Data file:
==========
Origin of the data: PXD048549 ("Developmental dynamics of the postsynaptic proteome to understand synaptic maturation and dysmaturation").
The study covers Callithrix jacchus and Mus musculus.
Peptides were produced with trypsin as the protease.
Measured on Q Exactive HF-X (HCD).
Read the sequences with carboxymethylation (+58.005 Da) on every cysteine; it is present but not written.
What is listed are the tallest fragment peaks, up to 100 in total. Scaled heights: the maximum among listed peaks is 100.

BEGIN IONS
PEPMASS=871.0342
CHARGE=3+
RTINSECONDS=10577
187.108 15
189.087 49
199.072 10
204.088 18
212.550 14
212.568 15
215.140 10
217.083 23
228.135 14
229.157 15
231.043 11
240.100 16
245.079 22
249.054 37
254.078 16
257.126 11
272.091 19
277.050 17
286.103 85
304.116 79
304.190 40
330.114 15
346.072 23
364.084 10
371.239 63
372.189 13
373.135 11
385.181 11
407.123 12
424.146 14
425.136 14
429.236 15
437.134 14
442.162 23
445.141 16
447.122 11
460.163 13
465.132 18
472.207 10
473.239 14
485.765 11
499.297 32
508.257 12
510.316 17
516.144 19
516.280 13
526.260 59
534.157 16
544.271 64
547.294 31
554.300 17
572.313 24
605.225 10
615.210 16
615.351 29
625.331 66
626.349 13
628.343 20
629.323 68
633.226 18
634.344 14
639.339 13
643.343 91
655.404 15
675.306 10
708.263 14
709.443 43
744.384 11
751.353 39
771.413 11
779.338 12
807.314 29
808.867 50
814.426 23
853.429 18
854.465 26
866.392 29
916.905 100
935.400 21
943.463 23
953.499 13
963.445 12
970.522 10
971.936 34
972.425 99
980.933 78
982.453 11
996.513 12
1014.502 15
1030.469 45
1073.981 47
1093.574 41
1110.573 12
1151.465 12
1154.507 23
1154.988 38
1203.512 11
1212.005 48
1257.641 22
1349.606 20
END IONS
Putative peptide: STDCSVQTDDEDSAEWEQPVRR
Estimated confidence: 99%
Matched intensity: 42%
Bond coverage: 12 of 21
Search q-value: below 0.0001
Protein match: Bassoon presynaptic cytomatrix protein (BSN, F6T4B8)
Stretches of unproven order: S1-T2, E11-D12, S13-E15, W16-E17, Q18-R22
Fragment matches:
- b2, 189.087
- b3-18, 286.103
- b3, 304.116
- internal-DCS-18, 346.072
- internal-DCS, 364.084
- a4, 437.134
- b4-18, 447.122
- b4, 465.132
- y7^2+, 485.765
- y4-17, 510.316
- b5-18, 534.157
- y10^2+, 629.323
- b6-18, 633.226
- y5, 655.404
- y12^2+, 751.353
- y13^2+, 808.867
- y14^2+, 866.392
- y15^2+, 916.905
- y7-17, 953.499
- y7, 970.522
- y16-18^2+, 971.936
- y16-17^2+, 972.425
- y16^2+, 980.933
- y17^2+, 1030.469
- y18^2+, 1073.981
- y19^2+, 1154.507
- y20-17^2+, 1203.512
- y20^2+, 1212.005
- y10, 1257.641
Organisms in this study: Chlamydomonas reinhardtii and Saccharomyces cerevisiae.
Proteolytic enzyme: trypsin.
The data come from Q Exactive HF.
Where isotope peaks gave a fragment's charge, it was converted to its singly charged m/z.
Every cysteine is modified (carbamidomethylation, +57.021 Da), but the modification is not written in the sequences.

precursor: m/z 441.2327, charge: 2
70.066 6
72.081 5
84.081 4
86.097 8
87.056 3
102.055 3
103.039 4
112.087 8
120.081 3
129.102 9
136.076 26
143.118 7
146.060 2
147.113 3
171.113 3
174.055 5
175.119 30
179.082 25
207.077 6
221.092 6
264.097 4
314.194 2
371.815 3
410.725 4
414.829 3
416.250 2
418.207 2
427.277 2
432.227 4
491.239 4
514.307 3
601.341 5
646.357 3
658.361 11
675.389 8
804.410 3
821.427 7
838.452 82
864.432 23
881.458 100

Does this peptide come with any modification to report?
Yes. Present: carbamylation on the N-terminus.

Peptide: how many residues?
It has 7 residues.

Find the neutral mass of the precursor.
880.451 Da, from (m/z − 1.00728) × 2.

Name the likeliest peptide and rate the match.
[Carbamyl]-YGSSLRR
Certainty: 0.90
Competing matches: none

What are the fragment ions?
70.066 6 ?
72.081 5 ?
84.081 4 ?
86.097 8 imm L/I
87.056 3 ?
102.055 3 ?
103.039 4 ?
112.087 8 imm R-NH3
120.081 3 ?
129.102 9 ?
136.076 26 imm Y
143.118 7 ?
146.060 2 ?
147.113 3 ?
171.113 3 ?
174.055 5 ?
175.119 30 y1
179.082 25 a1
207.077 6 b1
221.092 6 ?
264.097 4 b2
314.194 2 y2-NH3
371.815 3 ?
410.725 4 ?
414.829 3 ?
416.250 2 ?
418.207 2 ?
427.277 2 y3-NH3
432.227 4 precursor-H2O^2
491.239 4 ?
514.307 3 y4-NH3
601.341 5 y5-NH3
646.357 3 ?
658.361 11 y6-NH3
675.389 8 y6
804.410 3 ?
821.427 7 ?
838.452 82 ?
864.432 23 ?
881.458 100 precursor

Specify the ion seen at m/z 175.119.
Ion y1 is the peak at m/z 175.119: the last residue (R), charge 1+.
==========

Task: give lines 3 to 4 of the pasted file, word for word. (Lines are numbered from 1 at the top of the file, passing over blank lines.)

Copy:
Peptides were produced with trypsin as the protease.
Measured on Q Exactive HF-X (HCD).